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Recognizing the importance of the work of revising the Constitution of the State of New York and the value to the Convention of having at hand the essential historical facts and fundamental principles of American government and also the results of Constitutional revision in our great Republic, the compiler presents in these volumes, in convenient form, the complete structure of the government of the United States and the Constitutions of the forty-four States of the union, together with the Declaration of Independence and Articles of Confederation.
Fully realizing, also, the great need of data regarding the origin and development of constitutional government, together with the different lines along which it has progressed in sister States as well as our own, the compiler has endeavored to make this work as complete and, at the same time, as concise as the proper exemplification will permit.
The Constitutions herein were in force in the several States January 1, 1894, and all were approved as official by the Secretaries of State.
Many of the most valued provisions of the Constitutions of our States had their origins in the charters under which the English colonies were originally governed. In many cases these charters contained rights and privileges more liberal than those under which British subjects were governed at home. The attempts made by the crown to annul these charters, or to substitute others less favorable to the liberties and less congenial to the colonists' views of self-government, were the causes of the earliest grievances of which nearly all the colonies complained. The original charters were so admirably suited to the wants of State
government that Connecticut and Rhode Island retained them as their organic law for about forty and seventy years, respectively, after they had ceased to own allegiance to the British crown.
The more important of these fundamental laws which are interwoven throughout the fabric of our government are contained in the following charters:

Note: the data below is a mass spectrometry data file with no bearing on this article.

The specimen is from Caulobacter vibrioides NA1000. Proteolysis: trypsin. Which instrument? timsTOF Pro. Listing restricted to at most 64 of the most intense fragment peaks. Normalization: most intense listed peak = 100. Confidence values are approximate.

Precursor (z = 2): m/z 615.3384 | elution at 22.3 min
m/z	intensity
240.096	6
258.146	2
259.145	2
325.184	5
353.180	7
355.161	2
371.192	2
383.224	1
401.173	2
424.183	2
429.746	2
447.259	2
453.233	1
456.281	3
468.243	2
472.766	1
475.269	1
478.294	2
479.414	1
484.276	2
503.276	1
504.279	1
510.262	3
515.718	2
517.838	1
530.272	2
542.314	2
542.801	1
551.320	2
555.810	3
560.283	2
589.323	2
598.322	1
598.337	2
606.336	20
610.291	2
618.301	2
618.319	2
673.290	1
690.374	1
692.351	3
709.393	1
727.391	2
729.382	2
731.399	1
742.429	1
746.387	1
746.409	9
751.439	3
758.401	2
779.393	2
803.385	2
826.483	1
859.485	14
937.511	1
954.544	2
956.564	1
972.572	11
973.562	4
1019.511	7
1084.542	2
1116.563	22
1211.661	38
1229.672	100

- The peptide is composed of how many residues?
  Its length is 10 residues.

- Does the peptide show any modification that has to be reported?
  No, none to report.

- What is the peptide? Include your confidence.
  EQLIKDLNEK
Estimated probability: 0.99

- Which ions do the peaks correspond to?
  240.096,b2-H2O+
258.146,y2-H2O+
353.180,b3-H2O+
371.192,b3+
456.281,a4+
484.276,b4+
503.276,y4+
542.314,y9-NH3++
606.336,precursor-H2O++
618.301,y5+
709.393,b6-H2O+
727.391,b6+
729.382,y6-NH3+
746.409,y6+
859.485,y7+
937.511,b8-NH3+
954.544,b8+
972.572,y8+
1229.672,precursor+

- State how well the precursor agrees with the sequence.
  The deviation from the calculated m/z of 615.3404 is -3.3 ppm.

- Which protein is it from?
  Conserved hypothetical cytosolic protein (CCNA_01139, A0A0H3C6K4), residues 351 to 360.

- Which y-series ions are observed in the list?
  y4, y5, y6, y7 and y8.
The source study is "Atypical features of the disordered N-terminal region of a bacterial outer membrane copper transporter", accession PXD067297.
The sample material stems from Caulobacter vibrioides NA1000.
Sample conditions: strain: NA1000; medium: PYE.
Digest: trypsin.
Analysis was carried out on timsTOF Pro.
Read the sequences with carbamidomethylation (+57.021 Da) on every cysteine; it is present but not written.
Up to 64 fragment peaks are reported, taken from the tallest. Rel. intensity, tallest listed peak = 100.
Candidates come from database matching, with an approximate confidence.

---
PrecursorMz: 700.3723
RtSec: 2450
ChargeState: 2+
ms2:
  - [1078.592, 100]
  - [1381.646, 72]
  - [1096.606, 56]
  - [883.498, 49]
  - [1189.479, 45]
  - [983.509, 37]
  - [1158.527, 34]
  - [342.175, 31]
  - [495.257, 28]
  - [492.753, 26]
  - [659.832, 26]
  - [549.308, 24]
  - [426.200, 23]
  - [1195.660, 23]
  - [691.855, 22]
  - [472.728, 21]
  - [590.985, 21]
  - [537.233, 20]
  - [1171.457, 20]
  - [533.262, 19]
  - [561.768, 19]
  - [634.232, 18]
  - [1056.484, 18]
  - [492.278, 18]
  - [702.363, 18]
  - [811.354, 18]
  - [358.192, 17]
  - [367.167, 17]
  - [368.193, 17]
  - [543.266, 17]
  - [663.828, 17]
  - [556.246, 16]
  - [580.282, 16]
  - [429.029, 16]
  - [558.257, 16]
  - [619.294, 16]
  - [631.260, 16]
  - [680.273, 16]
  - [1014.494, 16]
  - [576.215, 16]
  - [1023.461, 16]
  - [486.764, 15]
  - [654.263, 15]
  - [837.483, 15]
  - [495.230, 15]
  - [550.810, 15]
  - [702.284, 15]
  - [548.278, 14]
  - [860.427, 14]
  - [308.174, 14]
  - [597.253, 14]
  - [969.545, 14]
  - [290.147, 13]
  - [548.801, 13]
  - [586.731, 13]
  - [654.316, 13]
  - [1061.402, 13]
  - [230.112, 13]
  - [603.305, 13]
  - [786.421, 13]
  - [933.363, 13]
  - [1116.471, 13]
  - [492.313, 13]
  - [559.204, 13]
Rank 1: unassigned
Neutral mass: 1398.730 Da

Carolina.— The first charter granted by Charles II to the lords proprietors of Carolina, March 20, 1661, in the fifteenth year of his reign.
The second charter granted by Charles II to the lords proprietors of Carolina, June 30, 1664, in the eighteenth year of his reign.
Connecticut.- Charter granted by Charles II to the colony of Connecticut, April 20, 1662, in the sixteenth year of his reign. Retained until 1818.
Georgia. - Charter granted by George II to the colony of Georgia, June 9, 1732, in the fifth year of his reign.
Maryland.— Charter granted by Charles I to Caecilius, lord baron of Baltimore, for the colony of Maryland, June 28, 1632, in the seventeenth year of his reign.
Massachusetts.- Charter of the Plymouth company, November 3, 1620, granted by James I, in the eighteenth year of his reign. (By this instrument forty noblemen, knights and gentlemen were incorporated under the title of “The council established at Plymouth, in the county of Devon, for the planting, ruling, ordering and governing of New England in America.” It is the foundation of all the first grants of territory of New England.)
Charter granted by Charles I to the colony of Massachusetts Bay, March 19, 1633, in the eighteenth year of his reign.
Charter granted by William and Mary to the inhabitants of the province of the Massachusetts Bay, in New England, October 7, 1691, in the third year of their reign.